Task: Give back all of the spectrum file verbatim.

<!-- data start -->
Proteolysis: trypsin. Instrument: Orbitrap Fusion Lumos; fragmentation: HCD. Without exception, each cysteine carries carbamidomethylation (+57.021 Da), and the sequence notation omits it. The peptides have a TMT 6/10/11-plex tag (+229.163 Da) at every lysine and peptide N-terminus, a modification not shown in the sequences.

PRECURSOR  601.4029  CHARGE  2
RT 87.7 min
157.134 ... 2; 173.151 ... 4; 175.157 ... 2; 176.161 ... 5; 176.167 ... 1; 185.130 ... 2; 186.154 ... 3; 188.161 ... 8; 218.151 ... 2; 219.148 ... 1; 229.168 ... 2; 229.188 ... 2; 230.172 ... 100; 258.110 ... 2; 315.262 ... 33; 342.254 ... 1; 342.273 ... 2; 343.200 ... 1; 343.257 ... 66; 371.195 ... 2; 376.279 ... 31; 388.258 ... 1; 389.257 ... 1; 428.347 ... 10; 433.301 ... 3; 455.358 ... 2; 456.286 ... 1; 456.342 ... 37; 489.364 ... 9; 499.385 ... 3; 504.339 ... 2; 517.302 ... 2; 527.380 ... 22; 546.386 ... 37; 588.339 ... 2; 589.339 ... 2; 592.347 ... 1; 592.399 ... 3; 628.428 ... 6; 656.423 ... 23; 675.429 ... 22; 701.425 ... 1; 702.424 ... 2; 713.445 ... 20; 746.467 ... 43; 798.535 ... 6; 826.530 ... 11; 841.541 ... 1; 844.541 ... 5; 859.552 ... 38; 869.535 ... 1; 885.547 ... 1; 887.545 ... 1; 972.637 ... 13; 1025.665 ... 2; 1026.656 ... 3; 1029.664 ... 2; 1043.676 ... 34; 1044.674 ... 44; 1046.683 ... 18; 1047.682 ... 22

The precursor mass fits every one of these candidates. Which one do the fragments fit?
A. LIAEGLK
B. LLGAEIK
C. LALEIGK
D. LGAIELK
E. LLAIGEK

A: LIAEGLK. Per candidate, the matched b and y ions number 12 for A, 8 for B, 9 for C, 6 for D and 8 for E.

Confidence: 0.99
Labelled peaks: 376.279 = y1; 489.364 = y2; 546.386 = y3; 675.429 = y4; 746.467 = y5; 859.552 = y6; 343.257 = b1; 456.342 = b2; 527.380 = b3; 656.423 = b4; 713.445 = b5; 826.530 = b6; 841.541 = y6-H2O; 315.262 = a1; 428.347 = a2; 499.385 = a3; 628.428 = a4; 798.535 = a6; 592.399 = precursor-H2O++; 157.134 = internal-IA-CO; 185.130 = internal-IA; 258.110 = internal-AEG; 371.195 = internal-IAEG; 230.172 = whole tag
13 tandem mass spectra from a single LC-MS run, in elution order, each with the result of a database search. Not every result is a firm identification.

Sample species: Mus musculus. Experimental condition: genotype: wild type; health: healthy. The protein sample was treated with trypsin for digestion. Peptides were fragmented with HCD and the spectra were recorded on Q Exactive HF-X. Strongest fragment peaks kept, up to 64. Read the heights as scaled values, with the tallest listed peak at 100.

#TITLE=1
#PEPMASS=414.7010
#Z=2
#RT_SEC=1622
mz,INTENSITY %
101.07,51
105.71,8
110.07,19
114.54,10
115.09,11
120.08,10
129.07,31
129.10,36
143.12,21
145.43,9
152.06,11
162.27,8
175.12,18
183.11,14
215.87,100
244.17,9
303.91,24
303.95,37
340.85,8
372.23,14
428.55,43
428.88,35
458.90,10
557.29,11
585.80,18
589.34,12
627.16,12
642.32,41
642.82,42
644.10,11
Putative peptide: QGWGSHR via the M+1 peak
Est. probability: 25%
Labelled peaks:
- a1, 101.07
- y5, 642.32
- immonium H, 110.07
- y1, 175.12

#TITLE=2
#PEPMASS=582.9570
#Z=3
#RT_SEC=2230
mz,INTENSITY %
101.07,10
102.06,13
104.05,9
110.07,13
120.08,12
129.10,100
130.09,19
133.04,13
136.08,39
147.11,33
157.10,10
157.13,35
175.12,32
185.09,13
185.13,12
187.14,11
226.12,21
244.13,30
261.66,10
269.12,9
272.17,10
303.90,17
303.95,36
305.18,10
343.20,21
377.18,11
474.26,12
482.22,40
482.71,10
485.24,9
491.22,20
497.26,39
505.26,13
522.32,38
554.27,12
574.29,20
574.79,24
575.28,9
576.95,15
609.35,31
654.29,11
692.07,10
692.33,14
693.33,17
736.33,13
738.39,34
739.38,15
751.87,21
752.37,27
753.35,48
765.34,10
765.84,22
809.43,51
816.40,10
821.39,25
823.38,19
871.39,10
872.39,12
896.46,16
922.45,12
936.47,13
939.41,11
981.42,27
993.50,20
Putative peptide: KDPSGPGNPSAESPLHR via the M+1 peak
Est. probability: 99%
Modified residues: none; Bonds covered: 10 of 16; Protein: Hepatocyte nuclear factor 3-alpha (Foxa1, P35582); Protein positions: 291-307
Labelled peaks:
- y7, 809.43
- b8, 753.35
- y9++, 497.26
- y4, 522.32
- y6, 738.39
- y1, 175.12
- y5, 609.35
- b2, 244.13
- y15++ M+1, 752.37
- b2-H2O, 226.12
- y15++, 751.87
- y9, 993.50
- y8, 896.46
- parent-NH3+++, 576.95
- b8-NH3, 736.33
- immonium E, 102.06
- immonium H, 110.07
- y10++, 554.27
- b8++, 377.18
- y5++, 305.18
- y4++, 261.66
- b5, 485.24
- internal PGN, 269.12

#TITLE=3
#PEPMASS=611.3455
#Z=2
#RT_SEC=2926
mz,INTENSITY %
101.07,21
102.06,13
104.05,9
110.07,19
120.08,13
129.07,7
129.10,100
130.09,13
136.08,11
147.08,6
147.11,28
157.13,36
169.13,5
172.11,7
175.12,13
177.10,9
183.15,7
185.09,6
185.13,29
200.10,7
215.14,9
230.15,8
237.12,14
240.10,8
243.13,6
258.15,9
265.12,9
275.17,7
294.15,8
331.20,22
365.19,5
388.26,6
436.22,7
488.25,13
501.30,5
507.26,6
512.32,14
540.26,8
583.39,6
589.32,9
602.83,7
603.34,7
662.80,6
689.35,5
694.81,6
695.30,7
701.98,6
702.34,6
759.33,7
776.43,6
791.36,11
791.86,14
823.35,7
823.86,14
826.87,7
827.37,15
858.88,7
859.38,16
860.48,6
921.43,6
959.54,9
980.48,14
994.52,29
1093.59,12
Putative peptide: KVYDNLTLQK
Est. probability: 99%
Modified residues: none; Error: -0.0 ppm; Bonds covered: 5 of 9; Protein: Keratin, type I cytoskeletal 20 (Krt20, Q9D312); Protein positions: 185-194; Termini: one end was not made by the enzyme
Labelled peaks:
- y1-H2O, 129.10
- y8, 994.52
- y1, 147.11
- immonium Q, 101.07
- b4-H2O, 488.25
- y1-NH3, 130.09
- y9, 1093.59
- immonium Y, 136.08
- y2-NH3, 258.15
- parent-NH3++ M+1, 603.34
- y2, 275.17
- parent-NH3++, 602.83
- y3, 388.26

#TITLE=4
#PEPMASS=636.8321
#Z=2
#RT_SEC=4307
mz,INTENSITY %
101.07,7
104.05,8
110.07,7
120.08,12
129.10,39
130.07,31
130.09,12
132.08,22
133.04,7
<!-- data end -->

Proteolysis: trypsin. Instrument: Orbitrap Fusion Lumos; fragmentation: HCD. Without exception, each cysteine carries carbamidomethylation (+57.021 Da), and the sequence notation omits it. The peptides have a TMT 6/10/11-plex tag (+229.163 Da) at every lysine and peptide N-terminus, a modification not shown in the sequences.

PRECURSOR  601.4029  CHARGE  2
RT 87.7 min
157.134 ... 2; 173.151 ... 4; 175.157 ... 2; 176.161 ... 5; 176.167 ... 1; 185.130 ... 2; 186.154 ... 3; 188.161 ... 8; 218.151 ... 2; 219.148 ... 1; 229.168 ... 2; 229.188 ... 2; 230.172 ... 100; 258.110 ... 2; 315.262 ... 33; 342.254 ... 1; 342.273 ... 2; 343.200 ... 1; 343.257 ... 66; 371.195 ... 2; 376.279 ... 31; 388.258 ... 1; 389.257 ... 1; 428.347 ... 10; 433.301 ... 3; 455.358 ... 2; 456.286 ... 1; 456.342 ... 37; 489.364 ... 9; 499.385 ... 3; 504.339 ... 2; 517.302 ... 2; 527.380 ... 22; 546.386 ... 37; 588.339 ... 2; 589.339 ... 2; 592.347 ... 1; 592.399 ... 3; 628.428 ... 6; 656.423 ... 23; 675.429 ... 22; 701.425 ... 1; 702.424 ... 2; 713.445 ... 20; 746.467 ... 43; 798.535 ... 6; 826.530 ... 11; 841.541 ... 1; 844.541 ... 5; 859.552 ... 38; 869.535 ... 1; 885.547 ... 1; 887.545 ... 1; 972.637 ... 13; 1025.665 ... 2; 1026.656 ... 3; 1029.664 ... 2; 1043.676 ... 34; 1044.674 ... 44; 1046.683 ... 18; 1047.682 ... 22

The precursor mass fits every one of these candidates. Which one do the fragments fit?
A. LIAEGLK
B. LLGAEIK
C. LALEIGK
D. LGAIELK
E. LLAIGEK

A: LIAEGLK. Per candidate, the matched b and y ions number 12 for A, 8 for B, 9 for C, 6 for D and 8 for E.

Confidence: 0.99
Labelled peaks: 376.279 = y1; 489.364 = y2; 546.386 = y3; 675.429 = y4; 746.467 = y5; 859.552 = y6; 343.257 = b1; 456.342 = b2; 527.380 = b3; 656.423 = b4; 713.445 = b5; 826.530 = b6; 841.541 = y6-H2O; 315.262 = a1; 428.347 = a2; 499.385 = a3; 628.428 = a4; 798.535 = a6; 592.399 = precursor-H2O++; 157.134 = internal-IA-CO; 185.130 = internal-IA; 258.110 = internal-AEG; 371.195 = internal-IAEG; 230.172 = whole tag
13 tandem mass spectra from a single LC-MS run, in elution order, each with the result of a database search. Not every result is a firm identification.

Sample species: Mus musculus. Experimental condition: genotype: wild type; health: healthy. The protein sample was treated with trypsin for digestion. Peptides were fragmented with HCD and the spectra were recorded on Q Exactive HF-X. Strongest fragment peaks kept, up to 64. Read the heights as scaled values, with the tallest listed peak at 100.

#TITLE=1
#PEPMASS=414.7010
#Z=2
#RT_SEC=1622
mz,INTENSITY %
101.07,51
105.71,8
110.07,19
114.54,10
115.09,11
120.08,10
129.07,31
129.10,36
143.12,21
145.43,9
152.06,11
162.27,8
175.12,18
183.11,14
215.87,100
244.17,9
303.91,24
303.95,37
340.85,8
372.23,14
428.55,43
428.88,35
458.90,10
557.29,11
585.80,18
589.34,12
627.16,12
642.32,41
642.82,42
644.10,11
Putative peptide: QGWGSHR via the M+1 peak
Est. probability: 25%
Labelled peaks:
- a1, 101.07
- y5, 642.32
- immonium H, 110.07
- y1, 175.12

#TITLE=2
#PEPMASS=582.9570
#Z=3
#RT_SEC=2230
mz,INTENSITY %
101.07,10
102.06,13
104.05,9
110.07,13
120.08,12
129.10,100
130.09,19
133.04,13
136.08,39
147.11,33
157.10,10
157.13,35
175.12,32
185.09,13
185.13,12
187.14,11
226.12,21
244.13,30
261.66,10
269.12,9
272.17,10
303.90,17
303.95,36
305.18,10
343.20,21
377.18,11
474.26,12
482.22,40
482.71,10
485.24,9
491.22,20
497.26,39
505.26,13
522.32,38
554.27,12
574.29,20
574.79,24
575.28,9
576.95,15
609.35,31
654.29,11
692.07,10
692.33,14
693.33,17
736.33,13
738.39,34
739.38,15
751.87,21
752.37,27
753.35,48
765.34,10
765.84,22
809.43,51
816.40,10
821.39,25
823.38,19
871.39,10
872.39,12
896.46,16
922.45,12
936.47,13
939.41,11
981.42,27
993.50,20
Putative peptide: KDPSGPGNPSAESPLHR via the M+1 peak
Est. probability: 99%
Modified residues: none; Bonds covered: 10 of 16; Protein: Hepatocyte nuclear factor 3-alpha (Foxa1, P35582); Protein positions: 291-307
Labelled peaks:
- y7, 809.43
- b8, 753.35
- y9++, 497.26
- y4, 522.32
- y6, 738.39
- y1, 175.12
- y5, 609.35
- b2, 244.13
- y15++ M+1, 752.37
- b2-H2O, 226.12
- y15++, 751.87
- y9, 993.50
- y8, 896.46
- parent-NH3+++, 576.95
- b8-NH3, 736.33
- immonium E, 102.06
- immonium H, 110.07
- y10++, 554.27
- b8++, 377.18
- y5++, 305.18
- y4++, 261.66
- b5, 485.24
- internal PGN, 269.12

#TITLE=3
#PEPMASS=611.3455
#Z=2
#RT_SEC=2926
mz,INTENSITY %
101.07,21
102.06,13
104.05,9
110.07,19
120.08,13
129.07,7
129.10,100
130.09,13
136.08,11
147.08,6
147.11,28
157.13,36
169.13,5
172.11,7
175.12,13
177.10,9
183.15,7
185.09,6
185.13,29
200.10,7
215.14,9
230.15,8
237.12,14
240.10,8
243.13,6
258.15,9
265.12,9
275.17,7
294.15,8
331.20,22
365.19,5
388.26,6
436.22,7
488.25,13
501.30,5
507.26,6
512.32,14
540.26,8
583.39,6
589.32,9
602.83,7
603.34,7
662.80,6
689.35,5
694.81,6
695.30,7
701.98,6
702.34,6
759.33,7
776.43,6
791.36,11
791.86,14
823.35,7
823.86,14
826.87,7
827.37,15
858.88,7
859.38,16
860.48,6
921.43,6
959.54,9
980.48,14
994.52,29
1093.59,12
Putative peptide: KVYDNLTLQK
Est. probability: 99%
Modified residues: none; Error: -0.0 ppm; Bonds covered: 5 of 9; Protein: Keratin, type I cytoskeletal 20 (Krt20, Q9D312); Protein positions: 185-194; Termini: one end was not made by the enzyme
Labelled peaks:
- y1-H2O, 129.10
- y8, 994.52
- y1, 147.11
- immonium Q, 101.07
- b4-H2O, 488.25
- y1-NH3, 130.09
- y9, 1093.59
- immonium Y, 136.08
- y2-NH3, 258.15
- parent-NH3++ M+1, 603.34
- y2, 275.17
- parent-NH3++, 602.83
- y3, 388.26

#TITLE=4
#PEPMASS=636.8321
#Z=2
#RT_SEC=4307
mz,INTENSITY %
101.07,7
104.05,8
110.07,7
120.08,12
129.10,39
130.07,31
130.09,12
132.08,22
133.04,7